Archive for the ‘McGinnis Family’ Category

Carnival of Genealogy – My Poem to My Ancestors

By Sherry Stocking Kline
February 1, 2010

Smith, Hawley, Laird, Breneman, Stocking & Jones, too
Also McGinnis, Ames, Crabb, Corson
, and other names it’s true.
What inspired these ancestors and led them to leave home
To go far from their homeland and bravely roam?

Who are these brave people who came before?
Oh, How I love it whenever I learn a bit more.
I’m curious about what they sold or they bought,
About their lives and beliefs, even what they thought.

What brought them to America?  Why and when did they come?
What ship did they sail on, where exactly are they from?
All these questions I have, about each and every one,
I love finding clues, solving puzzles is such fun!

Was my Laird ancestor a highland Scots’ ‘prince’ or a pauper’s son?
It’s the hunt and the challenge that makes genealogy such fun!
Each answer brings new questions, then those answers I seek
To answer just one question, solve one clue sometimes takes weeks.

Who was this man, my Jones grandfather so elusive?
Must I dig deeper into the life of his mother and yes –  get intrusive?
Was she un-married/ widowed/ divorced when she married a ‘Crabb’
What was she like, how did she dress? Fashion plate? Or drab?

For religious freedom, in the 1630’s my Stockings sailed
To America on the Griffith, ‘twas from England they hailed.
Part of the history books they became, & helped found a new town
It was Hartford, Connecticut, with Thomas Hooker’s party they founded.

An Anabaptist, our Breneman ancestor left a dungeon deep,
Walked across castle floors and out of the castle keep,
His life spared, he came to America where freedom to worship would be
And down through the centuries, many have fought to keep America free.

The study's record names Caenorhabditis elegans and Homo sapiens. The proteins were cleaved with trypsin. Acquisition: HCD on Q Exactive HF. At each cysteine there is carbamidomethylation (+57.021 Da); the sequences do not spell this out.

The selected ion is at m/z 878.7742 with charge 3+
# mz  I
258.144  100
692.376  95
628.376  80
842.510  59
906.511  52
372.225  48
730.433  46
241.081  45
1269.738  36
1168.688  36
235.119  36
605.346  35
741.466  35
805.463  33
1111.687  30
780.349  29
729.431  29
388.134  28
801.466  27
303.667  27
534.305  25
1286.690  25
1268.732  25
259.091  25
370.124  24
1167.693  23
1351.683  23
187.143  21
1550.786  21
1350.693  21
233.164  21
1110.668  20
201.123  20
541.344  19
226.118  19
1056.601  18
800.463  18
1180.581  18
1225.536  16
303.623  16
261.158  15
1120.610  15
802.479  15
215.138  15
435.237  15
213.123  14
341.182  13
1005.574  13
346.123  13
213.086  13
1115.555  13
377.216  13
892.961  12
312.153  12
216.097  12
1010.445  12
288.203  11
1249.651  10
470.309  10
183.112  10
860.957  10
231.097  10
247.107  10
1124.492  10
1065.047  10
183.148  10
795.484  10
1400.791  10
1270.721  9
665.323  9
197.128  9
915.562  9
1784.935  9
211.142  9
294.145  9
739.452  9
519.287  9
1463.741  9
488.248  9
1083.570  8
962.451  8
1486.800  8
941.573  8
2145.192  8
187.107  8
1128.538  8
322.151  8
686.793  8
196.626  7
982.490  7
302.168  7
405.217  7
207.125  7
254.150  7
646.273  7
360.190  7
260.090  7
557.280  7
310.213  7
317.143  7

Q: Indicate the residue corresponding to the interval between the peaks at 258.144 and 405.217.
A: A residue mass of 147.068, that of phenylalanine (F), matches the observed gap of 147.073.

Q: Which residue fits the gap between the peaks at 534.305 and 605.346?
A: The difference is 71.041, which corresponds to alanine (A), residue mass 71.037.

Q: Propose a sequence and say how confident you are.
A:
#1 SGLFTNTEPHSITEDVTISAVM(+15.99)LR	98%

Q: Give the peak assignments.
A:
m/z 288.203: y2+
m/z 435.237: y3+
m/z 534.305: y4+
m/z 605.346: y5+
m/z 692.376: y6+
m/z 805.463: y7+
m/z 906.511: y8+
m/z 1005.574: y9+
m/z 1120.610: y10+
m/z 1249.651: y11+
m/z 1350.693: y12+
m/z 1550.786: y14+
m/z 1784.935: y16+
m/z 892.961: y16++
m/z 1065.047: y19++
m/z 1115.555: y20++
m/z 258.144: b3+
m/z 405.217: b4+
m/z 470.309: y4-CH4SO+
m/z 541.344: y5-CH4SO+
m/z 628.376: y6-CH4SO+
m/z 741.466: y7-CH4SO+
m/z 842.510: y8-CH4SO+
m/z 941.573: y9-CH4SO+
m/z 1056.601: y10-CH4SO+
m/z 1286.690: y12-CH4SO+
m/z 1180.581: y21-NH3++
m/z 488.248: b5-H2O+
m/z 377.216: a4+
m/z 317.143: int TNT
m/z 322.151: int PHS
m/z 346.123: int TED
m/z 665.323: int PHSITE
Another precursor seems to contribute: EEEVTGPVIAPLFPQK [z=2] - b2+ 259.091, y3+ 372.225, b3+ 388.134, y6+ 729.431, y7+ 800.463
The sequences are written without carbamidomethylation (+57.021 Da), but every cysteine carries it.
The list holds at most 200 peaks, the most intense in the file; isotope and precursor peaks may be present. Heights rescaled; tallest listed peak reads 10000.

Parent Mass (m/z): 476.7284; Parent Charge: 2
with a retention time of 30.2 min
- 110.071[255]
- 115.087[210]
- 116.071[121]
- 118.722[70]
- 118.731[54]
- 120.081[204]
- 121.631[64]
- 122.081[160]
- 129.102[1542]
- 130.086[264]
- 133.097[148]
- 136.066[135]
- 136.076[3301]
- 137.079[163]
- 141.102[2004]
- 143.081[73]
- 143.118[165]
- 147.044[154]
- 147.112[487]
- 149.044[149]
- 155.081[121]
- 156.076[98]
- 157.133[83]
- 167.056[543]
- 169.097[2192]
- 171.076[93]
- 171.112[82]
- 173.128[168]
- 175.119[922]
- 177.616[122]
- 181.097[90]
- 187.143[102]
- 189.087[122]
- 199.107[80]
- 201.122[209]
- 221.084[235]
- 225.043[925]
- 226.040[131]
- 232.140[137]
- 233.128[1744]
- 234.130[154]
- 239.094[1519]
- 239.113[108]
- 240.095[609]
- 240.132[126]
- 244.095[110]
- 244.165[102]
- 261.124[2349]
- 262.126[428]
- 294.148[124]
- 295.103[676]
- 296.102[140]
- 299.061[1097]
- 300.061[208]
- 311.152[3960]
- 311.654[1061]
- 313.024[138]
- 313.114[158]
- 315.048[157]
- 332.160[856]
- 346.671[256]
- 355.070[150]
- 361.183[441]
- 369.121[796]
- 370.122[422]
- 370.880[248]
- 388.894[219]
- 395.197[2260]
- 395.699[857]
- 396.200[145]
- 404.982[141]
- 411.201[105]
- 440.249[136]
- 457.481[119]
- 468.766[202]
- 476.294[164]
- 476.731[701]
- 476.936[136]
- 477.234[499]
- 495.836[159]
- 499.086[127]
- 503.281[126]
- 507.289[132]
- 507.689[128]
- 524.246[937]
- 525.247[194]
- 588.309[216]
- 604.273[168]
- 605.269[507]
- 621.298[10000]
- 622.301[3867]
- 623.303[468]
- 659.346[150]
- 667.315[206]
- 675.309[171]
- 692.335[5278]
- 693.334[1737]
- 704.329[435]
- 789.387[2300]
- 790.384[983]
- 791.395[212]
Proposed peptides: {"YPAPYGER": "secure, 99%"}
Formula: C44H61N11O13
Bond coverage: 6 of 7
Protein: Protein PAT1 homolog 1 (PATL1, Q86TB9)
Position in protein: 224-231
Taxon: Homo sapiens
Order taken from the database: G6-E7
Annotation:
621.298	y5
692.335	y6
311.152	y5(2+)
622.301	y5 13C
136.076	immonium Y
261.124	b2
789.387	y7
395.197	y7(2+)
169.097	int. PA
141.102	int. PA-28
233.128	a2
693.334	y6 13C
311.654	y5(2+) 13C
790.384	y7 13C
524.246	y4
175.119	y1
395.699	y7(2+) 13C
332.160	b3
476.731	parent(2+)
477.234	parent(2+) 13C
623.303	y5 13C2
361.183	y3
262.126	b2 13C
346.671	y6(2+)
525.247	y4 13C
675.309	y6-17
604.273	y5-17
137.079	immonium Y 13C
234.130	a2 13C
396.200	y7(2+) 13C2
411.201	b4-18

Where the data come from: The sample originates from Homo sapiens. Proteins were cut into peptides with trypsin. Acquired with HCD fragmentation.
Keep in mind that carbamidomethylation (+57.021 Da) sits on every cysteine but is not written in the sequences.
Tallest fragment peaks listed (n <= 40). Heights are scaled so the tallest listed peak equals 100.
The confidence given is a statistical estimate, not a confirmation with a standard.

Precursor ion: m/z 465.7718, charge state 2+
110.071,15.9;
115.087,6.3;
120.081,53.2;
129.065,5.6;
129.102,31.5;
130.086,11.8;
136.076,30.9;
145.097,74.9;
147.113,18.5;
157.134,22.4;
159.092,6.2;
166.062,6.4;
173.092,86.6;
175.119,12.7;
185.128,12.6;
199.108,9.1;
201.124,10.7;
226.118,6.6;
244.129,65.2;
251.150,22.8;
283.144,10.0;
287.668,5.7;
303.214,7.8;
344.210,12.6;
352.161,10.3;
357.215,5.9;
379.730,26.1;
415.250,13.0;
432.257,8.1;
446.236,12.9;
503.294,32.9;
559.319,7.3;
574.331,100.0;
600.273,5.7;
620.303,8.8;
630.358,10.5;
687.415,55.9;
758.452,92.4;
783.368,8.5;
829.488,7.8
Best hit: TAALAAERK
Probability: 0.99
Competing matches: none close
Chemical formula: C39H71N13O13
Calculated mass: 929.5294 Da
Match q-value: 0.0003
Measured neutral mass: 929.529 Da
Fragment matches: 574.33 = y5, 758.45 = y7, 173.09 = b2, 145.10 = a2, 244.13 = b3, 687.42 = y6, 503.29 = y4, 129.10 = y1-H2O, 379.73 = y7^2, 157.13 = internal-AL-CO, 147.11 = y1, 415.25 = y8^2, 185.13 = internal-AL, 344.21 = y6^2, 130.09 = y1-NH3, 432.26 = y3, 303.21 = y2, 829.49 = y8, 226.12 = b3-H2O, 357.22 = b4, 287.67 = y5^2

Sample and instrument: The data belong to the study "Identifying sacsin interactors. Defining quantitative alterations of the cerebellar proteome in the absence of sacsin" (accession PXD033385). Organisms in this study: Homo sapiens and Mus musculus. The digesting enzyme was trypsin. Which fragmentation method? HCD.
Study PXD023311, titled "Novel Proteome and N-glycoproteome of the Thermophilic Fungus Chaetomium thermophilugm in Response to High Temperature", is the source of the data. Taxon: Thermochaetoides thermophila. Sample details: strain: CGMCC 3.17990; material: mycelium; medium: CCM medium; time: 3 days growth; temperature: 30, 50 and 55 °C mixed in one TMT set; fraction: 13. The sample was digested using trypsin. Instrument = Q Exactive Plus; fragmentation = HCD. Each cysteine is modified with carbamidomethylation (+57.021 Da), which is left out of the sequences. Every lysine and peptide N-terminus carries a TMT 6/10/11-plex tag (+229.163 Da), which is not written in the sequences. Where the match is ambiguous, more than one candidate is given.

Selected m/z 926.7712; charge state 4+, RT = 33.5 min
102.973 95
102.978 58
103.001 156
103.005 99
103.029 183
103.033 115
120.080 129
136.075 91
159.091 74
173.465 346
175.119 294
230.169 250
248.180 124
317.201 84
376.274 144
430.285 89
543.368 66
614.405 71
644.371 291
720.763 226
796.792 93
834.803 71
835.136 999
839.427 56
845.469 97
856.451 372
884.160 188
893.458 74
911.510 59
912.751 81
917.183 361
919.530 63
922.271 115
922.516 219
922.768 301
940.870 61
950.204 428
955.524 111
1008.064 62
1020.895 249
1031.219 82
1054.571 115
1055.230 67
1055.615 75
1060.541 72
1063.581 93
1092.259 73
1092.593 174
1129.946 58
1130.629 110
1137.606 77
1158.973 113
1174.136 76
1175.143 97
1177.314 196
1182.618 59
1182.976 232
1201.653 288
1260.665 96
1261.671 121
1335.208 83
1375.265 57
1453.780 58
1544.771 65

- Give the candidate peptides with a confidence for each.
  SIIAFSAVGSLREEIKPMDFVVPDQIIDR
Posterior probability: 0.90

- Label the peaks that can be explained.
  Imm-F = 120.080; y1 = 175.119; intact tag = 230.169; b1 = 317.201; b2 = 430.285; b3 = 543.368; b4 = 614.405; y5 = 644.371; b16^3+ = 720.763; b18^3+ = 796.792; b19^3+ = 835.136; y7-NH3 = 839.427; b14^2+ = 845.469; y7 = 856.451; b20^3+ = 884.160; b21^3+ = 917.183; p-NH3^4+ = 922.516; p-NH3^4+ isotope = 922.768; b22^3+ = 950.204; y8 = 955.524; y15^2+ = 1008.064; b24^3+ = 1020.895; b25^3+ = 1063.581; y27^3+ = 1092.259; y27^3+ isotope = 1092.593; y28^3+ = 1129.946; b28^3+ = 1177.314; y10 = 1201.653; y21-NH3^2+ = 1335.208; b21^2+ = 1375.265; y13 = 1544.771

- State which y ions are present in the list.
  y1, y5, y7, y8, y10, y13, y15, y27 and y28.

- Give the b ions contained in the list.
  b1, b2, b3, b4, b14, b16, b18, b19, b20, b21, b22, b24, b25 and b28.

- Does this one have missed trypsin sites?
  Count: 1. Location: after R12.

In the Revolutionary War, 1812, and World Wars One and Two
Korea, Vietnam, and the Civil War, too.
My ancestors were there, along with many others who served
For keeping our land free, it’s our thanks they deserve.

Great-Grandma (Corson) McGinnis lived to be a whole century old,
My brother still remembers the story she told
About singing for then campaigning Abe Lincoln as a wee child,
When he promised her statehood for Kansas, a territory wild.

My ancestors were farmers, blacksmiths, merchants and more,
Teachers who taught, and those who owned stores
As we build for the future, on their shoulders’ we stand
And our family still has teachers, and farmers who farm the land.

There are plane builders, engineers, and more than one preacher,
There are programmers, a writer, and an NASA astronaut once a teacher
So many different folks now make up our family tree,
As we live here in America, land of the brave and the free…

I tried to intersperse some of the stories and legends that come along with my family.  I can’t prove that my Great-grandmother McGinnis (she would have been a Corson then) did sing for Abraham Lincoln as a child when Lincoln was campaigning, but she did live in the Springfield, Illinois area, did have a famous photograph that became part of the family story, and that is the story that she told her children, grandchildren, and great-grandchildren, so I believe it to be true.